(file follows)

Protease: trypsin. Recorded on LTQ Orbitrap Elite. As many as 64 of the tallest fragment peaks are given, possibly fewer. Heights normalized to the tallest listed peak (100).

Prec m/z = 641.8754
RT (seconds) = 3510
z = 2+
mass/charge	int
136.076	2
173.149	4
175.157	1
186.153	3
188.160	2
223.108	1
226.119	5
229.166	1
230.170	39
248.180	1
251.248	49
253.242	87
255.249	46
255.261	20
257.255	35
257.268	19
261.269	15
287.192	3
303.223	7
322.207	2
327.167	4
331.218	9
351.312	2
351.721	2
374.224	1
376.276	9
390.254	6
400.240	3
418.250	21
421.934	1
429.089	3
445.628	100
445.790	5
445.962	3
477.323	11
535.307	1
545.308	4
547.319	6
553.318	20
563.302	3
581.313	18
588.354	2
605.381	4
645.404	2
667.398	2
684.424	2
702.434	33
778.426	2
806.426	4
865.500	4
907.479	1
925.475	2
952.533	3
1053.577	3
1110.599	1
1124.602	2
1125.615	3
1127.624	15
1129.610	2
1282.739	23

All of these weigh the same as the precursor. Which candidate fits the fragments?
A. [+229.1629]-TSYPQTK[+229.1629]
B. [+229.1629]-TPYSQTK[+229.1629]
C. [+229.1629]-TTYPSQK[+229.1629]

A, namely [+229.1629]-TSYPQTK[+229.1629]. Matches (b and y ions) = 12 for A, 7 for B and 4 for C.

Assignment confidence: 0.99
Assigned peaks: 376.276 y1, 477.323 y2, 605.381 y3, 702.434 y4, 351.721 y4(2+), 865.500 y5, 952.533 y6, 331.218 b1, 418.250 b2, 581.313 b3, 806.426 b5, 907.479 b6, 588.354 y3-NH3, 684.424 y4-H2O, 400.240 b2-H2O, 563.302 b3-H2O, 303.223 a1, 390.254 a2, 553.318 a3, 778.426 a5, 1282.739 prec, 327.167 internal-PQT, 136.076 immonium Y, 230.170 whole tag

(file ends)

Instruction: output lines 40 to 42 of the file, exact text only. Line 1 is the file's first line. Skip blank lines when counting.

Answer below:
477.323	11
535.307	1
545.308	4